Energy and Buildings

Colgate University has 160 buildings encompassing over 2.3 million square-feet of floor space.  Providing energy to these buildings consume as much as 80% of the electrical and fuel oil use on campus and is responsible for 46% of the university's gross greenhouse gas emissions.  In 2009, Colgate spent over $4.6 million in energy and water consumption.  For these reasons, how we construct, renovate, and operate our buildings has significant impacts on our energy use, budget, and ecological and carbon footprints, and therefore, must be an essential component of Colgate's Sustainability and Climate Action Plan.

Current practices and recent accomplishments:
Compared to many other colleges and universities, Colgate has relatively low Scope 1 and Scope 2 emissions.   Since 1981, Colgate's primary source of heating and domestic hot water comes from the campus 900 Boiler horsepower (BoHP) wood chip boiler which--according to international protocol and the guidelines established by the ACUPCC--does not contribute to the campus carbon footprint. According to Colgate’s baseline greenhouse gas inventory for 2009, the greenhouse gas emissions associated with Colgate's secondary fuels (fuel oil #6 and fuel oil #2) combined for a total 6,232 MTeCO2--a relatively low number for these Scope 1 emissions associated with providing heat and hot water to campus.

Likewise, Colgate's Scope 2 emissions--associated with purchased electricity through its agreement with the Village of Hamilton municipal electric utility--totaled 1,885 MTeCO2 in 2009. These emissions are also low compared with the national and New York averages, because 84% of the electrical mix comes from non-carbon emitting hydroelectric power.

Energy Supply and On-Campus Production
Colgate’s central steam plant heats 37 main campus buildings and provides the heat source for laundry equipment, domestic water heating, dining hall food preparation, laboratory, library, and ice rink humidity control, and building humidification.  The heating plant was constructed in 1907 as a coal-fired plant.  It was converted to heavy fuel oil #6 in 1966.  In 1981, a wood chip burning boiler addition was constructed.  Although the wood-firing capacity at Colgate is only about 40% of the peak cold day campus steam requirement, that capacity is used year round at nearly full load so that Colgate derives 75% to 80% of its annual heating requirement from wood combustion.  The remaining steam is generated with fuel oil #6 in two water tube boilers installed in 1966 and one fire tube boiler installed in 1987.  The two older boilers have exceeded their expected life of 40 years and the newer boiler will reach its expected life of 25 years in 2012.  Additionally, the main heating plant layout, ancillary systems, and equipment have not been upgraded, with the exception of the wood boiler system in 1981, in 45 years.  Many safety, functional, and efficiency issues exist.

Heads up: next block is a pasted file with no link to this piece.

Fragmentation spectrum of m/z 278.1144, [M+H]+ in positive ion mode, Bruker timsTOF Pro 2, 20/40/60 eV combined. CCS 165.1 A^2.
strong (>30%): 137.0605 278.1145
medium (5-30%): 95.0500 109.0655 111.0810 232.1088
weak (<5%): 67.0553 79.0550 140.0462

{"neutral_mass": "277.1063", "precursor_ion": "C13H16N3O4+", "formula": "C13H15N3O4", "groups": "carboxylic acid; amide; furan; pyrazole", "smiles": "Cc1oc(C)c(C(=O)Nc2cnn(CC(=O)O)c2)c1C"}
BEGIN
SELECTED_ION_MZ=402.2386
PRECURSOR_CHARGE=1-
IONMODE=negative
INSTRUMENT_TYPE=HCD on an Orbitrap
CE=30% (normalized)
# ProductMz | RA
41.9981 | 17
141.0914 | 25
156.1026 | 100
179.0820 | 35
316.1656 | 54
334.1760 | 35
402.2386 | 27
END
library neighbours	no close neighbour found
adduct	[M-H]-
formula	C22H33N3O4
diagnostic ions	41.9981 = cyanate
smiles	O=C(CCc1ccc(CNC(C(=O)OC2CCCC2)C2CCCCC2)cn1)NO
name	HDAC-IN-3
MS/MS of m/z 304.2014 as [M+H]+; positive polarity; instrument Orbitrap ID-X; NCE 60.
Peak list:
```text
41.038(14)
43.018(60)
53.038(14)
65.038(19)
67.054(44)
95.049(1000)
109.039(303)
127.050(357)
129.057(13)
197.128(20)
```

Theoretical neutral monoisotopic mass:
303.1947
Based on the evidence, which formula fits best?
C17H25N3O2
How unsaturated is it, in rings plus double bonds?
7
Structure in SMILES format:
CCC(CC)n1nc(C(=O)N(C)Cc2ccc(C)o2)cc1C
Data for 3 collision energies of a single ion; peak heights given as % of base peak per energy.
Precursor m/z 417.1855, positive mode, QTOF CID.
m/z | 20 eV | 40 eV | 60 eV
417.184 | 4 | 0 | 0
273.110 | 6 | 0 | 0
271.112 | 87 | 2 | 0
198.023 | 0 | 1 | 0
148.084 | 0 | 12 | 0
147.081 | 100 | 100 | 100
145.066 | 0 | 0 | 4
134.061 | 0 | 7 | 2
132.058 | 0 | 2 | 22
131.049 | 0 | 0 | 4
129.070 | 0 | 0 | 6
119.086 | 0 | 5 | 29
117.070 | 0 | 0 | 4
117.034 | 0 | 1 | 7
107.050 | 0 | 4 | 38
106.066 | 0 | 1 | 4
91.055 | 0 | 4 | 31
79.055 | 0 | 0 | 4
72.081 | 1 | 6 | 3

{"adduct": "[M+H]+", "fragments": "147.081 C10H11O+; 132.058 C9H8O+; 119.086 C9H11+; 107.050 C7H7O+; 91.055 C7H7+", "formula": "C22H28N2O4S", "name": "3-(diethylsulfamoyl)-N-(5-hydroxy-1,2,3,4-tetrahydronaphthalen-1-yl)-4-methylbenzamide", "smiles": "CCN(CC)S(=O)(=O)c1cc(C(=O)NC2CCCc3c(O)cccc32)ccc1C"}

Important decisions regarding Colgate's energy future are imminent regardless of the University's sustainability and climate action planning efforts.  The impending heating plant upgrade presents an opportunity to switch from expensive and carbon intensive heavy fuel oil #6 to a form of energy that is cost effective and low-carbon. 

Due to the technical complexity of the decision making process, high cost, and long range impact of the determining the future of Colgate's energy future, a team of technical experts with whom Colgate has considerable work experience was assembled to undertake the task of conducting heating plant upgrade feasibility study.  The team included:
  • Peterson Guadagnolo Engineers, PC (lead firm)
  • Combustion Designs, Inc. (major equipment)
  • Buck Engineering (environmental and permitting)
  • Klepper, Hahn & Hyatt, PC (structural and civil engineering)
  • Peter Babich (Colgate associate director of facilities and manager of engineering services)